Looking towards the flags from Jacob FALLIS' tombstone in front with Austin WEBB's tombstone back left. The cemetery is roughly 60 by 80 feet or less than 5,000 square feet. An open area surrounded by trees with only eleven names on tombstones and at least thirteen field stones. This indicates many more people are buried here, perhaps Isaac's brother Jacob and wife Elizabeth YOUNG. The tall stone in the center above is Austin WEBB's family, his wife Elizabeth and three son's William, James and Theodore.
In 2005 a neighbor described the cemetery as vandalized, as does the county's FALLIS Cemetery History web site. A 1960 cemetery reading described the cemetery as over grown with all tombstones lying flat on the ground, so if it was vandalized it was decades ago. Empty bottles around some trees outside the fence indicate under age drinking has occurred in the past few years, although the boy scouts do try to clean it up at least every Memorial Day. Isaac FALLIS' tombstone is on the south side by his two wives Rebecca Brewster and Mercy Vaughn to his left.
Discussions on the Greene County Mailing Lists in September 2009 about tombstone restorations concern me as they appear to advocate using concrete which is not acceptable for old marble tombstones used by my ancestors. I discuss Cemetery Restoration after attending a 2005 seminar. If anyone is aware of any proposed restoration attempts at my ancestor's Fallis Pioneer Cemetery I would appreciate your're emailing me.
Fourth great-grandmother Mercy VAUGHN died August 4, 1834 age 66 years, they had 8 children. Second wife Rebecca BREWSTER died August 2, 1863 age 62 years 5 months 18 days, they had 3 daughters. My fourth great-grandfather Isaac FALLIS died March 9, 1858 age 78 years 10 months 2 days, his tombstone is broken into at least 4 pieces. Isaac's epitaph is the first four lines of the old Hymn Why Do We Mourn Departing Friends? Why do we mourn departing friends, Or shake at death’s alarms? ’Tis but the voice that Jesus sends, To call them to His arms.
The epitaph indicates they were Christians. Various histories of Greene County indicate Presbyterian and Methodist were the main religions. At least one FALLIS researcher refers to Isaac as Reverand Isaac FALLIS. This appears to come from LEWIS family research. Rachel LEWIS married William FALLIS, son of Isaac and brother to my Jacob. They moved to the Peru, Indiana area and some of their descendants moved west becoming Mormon's and apparently returned to Indiana and Ohio preaching the Gospel of Jesus Christ. From their writings it is not clear if Elder FALLIS is Issac or son William FALLIS. Second wife Rebecca's father Samuel BREWSTER was a Methodist minister of Wilmington, Clinton County, Ohio so perhaps he was the inspiration?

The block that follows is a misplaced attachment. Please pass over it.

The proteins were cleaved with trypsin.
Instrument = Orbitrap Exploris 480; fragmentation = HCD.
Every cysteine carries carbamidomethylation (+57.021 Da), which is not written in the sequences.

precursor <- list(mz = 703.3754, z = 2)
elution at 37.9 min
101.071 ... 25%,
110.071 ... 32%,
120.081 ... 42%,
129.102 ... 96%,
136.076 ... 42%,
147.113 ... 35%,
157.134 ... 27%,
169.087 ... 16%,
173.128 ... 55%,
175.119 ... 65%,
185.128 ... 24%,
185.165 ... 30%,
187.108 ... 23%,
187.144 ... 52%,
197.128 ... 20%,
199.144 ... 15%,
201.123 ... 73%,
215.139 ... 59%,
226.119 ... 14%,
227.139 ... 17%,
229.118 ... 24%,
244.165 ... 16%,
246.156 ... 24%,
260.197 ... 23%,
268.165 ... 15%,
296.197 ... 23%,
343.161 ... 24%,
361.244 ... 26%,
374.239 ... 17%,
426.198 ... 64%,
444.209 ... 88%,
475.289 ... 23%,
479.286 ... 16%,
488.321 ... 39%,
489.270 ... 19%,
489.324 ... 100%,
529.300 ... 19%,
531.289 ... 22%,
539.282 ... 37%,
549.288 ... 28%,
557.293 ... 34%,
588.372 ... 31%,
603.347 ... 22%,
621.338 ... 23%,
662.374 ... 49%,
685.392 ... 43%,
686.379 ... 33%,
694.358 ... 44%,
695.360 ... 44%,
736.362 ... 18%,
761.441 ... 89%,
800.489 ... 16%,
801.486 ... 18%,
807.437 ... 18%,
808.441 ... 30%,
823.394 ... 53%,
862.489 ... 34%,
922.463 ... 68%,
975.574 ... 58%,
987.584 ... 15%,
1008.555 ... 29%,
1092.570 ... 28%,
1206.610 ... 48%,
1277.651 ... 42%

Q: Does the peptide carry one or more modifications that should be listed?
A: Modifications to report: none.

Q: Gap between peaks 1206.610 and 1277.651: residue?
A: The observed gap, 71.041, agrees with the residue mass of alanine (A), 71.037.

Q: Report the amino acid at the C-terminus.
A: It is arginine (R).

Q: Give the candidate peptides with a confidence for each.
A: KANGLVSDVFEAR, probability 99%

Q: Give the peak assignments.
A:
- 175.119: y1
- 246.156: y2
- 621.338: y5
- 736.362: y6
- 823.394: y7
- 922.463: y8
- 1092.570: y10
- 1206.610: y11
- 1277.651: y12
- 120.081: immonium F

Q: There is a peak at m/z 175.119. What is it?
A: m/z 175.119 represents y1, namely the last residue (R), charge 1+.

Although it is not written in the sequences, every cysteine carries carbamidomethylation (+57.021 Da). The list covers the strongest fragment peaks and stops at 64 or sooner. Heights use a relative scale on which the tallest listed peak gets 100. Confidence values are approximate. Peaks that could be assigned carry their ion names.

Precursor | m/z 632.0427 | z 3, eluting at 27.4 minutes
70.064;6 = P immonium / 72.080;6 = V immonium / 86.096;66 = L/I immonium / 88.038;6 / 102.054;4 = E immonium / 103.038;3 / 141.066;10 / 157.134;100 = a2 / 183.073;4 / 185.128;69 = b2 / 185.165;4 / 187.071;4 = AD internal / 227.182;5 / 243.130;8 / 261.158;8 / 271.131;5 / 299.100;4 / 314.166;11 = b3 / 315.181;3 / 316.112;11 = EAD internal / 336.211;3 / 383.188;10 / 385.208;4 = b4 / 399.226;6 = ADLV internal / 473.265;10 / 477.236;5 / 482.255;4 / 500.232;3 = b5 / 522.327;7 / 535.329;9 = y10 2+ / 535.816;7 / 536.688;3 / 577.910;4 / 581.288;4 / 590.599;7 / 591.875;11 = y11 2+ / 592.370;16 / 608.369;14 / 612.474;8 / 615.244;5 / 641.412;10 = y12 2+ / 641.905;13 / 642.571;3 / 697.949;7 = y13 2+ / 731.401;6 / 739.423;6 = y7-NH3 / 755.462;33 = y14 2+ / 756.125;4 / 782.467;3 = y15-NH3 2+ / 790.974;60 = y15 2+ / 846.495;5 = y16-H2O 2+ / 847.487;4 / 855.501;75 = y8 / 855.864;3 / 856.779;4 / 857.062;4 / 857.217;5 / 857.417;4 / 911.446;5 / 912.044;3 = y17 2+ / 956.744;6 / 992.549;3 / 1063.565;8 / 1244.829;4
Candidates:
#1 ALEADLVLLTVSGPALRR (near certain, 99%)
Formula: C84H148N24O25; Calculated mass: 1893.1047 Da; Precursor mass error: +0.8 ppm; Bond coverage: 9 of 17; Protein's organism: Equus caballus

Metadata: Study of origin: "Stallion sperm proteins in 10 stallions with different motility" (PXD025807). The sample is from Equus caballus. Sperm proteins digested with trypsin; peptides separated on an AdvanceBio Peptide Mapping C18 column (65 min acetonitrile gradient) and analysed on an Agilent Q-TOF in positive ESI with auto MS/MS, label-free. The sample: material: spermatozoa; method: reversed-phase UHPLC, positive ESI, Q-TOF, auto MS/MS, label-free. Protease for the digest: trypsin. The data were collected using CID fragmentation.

Jacob FALLIS' tombstone has his death date as August 10, 1824 on the north side of the cemetery as only seventeen years 9 months 28 days. Either the age is wrong or he was a nephew to Isaac. Isaac's son Jacob was born before 1800 and had three sons under four years of age in 1824 with a 23 year old wife Hannah KINGERY. It seems unlikely Hannah could wait 8 years to 1832 to marry a second husband unless Isaac and Mercy helped raise their grandchildren. Jacob could be a son of Isaac's brother Jacob FALLIS who had 9 children in the 1820 census, but whose whereabouts after 1820 are unknown. It seems most likely brother Jacob had a son Jacob who died in 1850's Peru, Indiana as mentioned in the ghost story above.
Jacob FALLIS' son Thomas Jefferson FOLLIS, my second great-grandfather, is mostly found in Indiana records as FOLLIS. Son Isaac K. FOLLIS' wife and children's tombstones are FOLLIS in Bainbridge Cemetery Ross County, Ohio. Isaac K.'s descendant Joe Sims has his Civil War letters. Jacob's son William Martin's children use FOLLAS in the Delphos, Van Wert County, Ohio area, although William's son John a Church of the Brethren minister in California used FOLLIS. Some of the earliest 1700 Virginia records are found as FOLLIS, although a lot of the records up to this time period use FALLIS. Robinson's History of Greene County, Ohio lists us as FALLACE, which is also how it is spelled in the 1810 Jefferson County, Kentucky census records before they came to Greene County, Ohio in 1813.
Map of March 1937 earthquake zone and tombstones near Anna, Shelby County, Ohio about 60 miles north of Fallis Pioneer Cemetery.
We are quick to condemn vandals for destroying old cemeteries. My FALLIS ancestors died by the 1850's. June 18, 1875 an earthquake caused damage in western Ohio, and affected a total area estimated at 104,000 square kilometers. Walls were cracked and chimneys thrown down (intensity VII) at Sidney and Urbana. The shock was felt sharply at Jeffersonville, Indiana; the affected area included parts of Illinois, Indiana, Kentucky, and Missouri. This 1875 quake was about 5 miles from Anna, Shelby County, Ohio, about 60 miles north of Fallis Pioneer Cemetery, where in March 1937 two different earthquakes knocked items off store shelves, walls, and moved tombstones in their local cemeteries shown in photos above. Vibrations were felt in Fort Wayne, Indiana where I live according to local reports. April 3-4, 1974 during the Super Outbreak an F-5 tornado killed 32 people and destroyed half the buildings in Xenia, the county seat of Greene County, about 8 miles east of Fallis Pioneer Cemetery. Xenia was hit again by another F-4 tornado on September 20, 2000, so we shouldn't discount the possibility natural events are responsible for cemetery damage.